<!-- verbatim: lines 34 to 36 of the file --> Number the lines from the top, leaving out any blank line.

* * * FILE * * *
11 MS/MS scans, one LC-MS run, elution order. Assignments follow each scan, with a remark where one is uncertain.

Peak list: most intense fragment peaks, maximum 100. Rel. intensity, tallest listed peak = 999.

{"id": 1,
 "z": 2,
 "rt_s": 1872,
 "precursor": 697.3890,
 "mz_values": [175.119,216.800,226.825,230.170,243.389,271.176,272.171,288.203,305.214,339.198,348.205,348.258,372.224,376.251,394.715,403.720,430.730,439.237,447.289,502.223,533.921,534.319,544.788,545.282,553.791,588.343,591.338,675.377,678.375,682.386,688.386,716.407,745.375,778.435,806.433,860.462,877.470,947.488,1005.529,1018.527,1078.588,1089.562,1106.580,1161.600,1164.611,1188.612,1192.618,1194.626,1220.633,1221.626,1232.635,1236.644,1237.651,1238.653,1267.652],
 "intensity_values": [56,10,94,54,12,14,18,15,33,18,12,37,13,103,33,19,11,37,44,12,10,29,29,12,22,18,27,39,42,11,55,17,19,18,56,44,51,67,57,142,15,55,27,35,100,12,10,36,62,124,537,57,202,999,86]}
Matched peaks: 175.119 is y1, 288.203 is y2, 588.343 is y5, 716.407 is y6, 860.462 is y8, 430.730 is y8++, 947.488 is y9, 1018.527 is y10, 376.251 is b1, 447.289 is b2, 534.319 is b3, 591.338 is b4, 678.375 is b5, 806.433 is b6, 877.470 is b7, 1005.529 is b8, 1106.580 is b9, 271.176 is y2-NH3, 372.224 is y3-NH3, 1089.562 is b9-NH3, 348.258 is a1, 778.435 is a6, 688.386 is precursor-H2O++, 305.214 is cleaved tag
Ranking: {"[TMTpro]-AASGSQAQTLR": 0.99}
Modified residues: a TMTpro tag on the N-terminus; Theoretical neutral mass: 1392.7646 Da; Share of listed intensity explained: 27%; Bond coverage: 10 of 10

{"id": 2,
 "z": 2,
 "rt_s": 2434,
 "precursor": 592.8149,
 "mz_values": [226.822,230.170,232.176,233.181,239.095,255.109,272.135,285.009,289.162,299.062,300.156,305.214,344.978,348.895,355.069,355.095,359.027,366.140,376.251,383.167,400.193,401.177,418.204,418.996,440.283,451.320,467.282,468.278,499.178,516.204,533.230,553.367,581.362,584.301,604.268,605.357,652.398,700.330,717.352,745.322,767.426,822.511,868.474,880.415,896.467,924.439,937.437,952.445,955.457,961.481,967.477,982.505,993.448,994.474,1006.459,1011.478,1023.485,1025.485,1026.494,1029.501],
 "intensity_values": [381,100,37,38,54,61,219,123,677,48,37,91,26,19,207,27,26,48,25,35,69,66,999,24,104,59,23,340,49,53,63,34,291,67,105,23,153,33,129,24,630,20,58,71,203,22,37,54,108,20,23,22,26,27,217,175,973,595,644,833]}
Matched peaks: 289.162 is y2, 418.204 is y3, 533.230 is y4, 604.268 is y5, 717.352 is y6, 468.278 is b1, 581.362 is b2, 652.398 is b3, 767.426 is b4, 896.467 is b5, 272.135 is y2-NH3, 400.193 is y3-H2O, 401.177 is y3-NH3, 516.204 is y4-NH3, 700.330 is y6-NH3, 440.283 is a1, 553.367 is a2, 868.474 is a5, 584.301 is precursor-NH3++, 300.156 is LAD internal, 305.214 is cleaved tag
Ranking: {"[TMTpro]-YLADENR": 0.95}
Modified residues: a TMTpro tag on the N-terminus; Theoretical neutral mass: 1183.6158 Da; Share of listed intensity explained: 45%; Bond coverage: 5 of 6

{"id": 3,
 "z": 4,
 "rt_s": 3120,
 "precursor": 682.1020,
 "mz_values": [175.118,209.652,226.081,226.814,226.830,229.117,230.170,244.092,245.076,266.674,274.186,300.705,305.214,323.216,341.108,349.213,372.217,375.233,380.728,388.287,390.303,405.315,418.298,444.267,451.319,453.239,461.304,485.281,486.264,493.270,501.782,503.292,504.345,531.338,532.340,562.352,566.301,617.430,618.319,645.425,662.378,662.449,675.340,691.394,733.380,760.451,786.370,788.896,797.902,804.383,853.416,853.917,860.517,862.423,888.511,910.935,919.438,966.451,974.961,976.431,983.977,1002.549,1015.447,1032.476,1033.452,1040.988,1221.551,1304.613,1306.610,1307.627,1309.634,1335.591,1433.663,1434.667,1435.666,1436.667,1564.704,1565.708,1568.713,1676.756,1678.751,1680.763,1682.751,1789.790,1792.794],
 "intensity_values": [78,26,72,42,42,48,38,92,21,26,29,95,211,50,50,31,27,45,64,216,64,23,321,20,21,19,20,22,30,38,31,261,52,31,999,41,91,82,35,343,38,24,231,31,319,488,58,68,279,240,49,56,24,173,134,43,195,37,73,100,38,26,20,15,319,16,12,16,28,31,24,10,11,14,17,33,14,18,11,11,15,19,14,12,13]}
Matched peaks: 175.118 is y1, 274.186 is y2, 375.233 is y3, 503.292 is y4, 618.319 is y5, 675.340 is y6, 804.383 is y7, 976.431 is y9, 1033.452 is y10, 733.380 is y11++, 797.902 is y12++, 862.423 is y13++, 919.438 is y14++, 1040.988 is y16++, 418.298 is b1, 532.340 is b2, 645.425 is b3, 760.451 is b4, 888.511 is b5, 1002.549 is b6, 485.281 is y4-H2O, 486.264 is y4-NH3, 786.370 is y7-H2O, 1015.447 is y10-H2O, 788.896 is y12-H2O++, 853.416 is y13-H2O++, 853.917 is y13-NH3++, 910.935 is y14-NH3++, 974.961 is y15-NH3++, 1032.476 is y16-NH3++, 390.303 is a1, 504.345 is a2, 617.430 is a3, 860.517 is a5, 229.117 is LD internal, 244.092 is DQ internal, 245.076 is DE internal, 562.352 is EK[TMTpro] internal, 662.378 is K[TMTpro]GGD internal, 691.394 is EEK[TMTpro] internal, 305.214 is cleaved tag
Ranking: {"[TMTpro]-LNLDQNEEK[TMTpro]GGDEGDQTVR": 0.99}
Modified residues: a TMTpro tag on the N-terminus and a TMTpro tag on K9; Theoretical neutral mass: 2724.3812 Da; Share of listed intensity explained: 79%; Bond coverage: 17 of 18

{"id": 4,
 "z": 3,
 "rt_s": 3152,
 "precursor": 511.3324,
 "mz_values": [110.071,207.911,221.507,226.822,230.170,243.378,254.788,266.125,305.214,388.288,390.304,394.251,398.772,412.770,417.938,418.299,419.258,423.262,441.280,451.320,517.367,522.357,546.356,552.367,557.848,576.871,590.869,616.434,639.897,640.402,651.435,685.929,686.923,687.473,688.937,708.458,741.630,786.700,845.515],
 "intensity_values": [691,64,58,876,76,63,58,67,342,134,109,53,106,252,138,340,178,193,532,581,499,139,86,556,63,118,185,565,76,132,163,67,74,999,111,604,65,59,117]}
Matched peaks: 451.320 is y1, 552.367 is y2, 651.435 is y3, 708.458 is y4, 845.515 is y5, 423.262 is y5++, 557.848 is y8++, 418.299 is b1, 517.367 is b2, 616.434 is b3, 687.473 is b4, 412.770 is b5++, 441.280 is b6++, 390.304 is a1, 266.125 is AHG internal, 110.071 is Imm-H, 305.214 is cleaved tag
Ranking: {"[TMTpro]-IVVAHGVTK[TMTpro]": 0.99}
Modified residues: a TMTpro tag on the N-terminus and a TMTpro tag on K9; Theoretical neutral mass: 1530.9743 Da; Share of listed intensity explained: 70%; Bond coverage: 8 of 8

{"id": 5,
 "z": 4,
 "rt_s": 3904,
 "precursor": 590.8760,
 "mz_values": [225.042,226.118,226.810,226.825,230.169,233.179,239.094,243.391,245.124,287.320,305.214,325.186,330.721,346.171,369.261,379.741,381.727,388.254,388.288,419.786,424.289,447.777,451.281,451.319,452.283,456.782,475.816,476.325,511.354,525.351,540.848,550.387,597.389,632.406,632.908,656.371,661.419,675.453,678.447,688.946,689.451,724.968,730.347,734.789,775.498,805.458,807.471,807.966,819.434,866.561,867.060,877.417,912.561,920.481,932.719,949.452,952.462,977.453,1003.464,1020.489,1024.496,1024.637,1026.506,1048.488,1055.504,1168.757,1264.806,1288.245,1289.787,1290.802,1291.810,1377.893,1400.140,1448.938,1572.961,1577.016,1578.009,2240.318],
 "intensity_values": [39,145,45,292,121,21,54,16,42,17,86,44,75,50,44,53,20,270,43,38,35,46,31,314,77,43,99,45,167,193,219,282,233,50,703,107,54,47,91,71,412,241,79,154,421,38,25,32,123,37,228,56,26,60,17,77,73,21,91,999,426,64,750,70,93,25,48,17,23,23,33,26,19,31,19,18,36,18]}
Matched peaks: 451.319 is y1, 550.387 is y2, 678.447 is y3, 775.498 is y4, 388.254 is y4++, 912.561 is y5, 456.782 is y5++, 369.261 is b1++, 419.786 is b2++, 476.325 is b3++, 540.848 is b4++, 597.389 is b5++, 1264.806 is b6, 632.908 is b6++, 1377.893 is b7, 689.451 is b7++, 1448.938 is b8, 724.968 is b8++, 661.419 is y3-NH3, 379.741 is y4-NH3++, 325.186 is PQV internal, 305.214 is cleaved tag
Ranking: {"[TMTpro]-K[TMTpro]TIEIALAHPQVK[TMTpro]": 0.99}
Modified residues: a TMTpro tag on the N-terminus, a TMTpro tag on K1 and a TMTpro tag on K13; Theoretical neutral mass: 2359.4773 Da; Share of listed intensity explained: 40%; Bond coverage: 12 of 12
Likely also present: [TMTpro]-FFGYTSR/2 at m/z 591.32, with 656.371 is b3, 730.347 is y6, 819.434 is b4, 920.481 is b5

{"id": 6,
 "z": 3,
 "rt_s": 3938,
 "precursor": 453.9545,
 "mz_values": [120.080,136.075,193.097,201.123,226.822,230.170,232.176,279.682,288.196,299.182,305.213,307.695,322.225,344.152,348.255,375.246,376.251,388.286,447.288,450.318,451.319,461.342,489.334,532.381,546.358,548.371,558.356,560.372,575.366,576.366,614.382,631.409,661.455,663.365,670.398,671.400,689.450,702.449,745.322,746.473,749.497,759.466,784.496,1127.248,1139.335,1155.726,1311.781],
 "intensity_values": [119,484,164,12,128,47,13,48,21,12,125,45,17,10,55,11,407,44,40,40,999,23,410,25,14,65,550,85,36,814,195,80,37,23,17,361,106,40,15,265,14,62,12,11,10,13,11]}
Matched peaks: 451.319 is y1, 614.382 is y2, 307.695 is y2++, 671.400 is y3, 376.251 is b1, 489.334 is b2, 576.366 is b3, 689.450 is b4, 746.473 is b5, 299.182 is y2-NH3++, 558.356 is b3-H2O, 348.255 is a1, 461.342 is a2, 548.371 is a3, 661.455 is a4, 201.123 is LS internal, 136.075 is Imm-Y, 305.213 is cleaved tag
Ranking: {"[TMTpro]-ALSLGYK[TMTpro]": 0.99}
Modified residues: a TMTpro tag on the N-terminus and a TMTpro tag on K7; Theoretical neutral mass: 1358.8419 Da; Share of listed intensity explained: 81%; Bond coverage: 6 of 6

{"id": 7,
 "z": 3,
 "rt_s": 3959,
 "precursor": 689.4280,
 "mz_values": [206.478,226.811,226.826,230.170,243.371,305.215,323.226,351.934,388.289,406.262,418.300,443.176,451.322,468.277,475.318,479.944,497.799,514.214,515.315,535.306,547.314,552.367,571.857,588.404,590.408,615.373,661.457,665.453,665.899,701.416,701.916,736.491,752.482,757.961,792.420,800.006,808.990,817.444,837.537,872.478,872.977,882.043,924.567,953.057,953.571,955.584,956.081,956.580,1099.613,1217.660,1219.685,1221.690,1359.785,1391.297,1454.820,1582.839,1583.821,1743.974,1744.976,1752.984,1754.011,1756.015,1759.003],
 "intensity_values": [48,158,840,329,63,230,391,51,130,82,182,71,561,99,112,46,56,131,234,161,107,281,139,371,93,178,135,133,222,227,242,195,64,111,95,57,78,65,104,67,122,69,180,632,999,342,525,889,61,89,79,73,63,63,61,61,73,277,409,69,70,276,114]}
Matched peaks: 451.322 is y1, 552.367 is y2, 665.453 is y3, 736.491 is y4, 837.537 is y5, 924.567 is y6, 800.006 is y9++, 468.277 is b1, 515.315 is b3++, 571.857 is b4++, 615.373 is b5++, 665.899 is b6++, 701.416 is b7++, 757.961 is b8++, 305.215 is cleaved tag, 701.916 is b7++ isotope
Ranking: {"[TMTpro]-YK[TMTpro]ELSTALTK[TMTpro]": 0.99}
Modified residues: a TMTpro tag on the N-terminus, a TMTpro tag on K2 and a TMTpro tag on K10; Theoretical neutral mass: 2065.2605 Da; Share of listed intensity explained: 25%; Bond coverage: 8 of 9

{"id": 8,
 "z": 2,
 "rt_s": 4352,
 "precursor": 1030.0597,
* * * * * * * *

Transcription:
 "mz_values": [110.071,207.911,221.507,226.822,230.170,243.378,254.788,266.125,305.214,388.288,390.304,394.251,398.772,412.770,417.938,418.299,419.258,423.262,441.280,451.320,517.367,522.357,546.356,552.367,557.848,576.871,590.869,616.434,639.897,640.402,651.435,685.929,686.923,687.473,688.937,708.458,741.630,786.700,845.515],
 "intensity_values": [691,64,58,876,76,63,58,67,342,134,109,53,106,252,138,340,178,193,532,581,499,139,86,556,63,118,185,565,76,132,163,67,74,999,111,604,65,59,117]}
Matched peaks: 451.320 is y1, 552.367 is y2, 651.435 is y3, 708.458 is y4, 845.515 is y5, 423.262 is y5++, 557.848 is y8++, 418.299 is b1, 517.367 is b2, 616.434 is b3, 687.473 is b4, 412.770 is b5++, 441.280 is b6++, 390.304 is a1, 266.125 is AHG internal, 110.071 is Imm-H, 305.214 is cleaved tag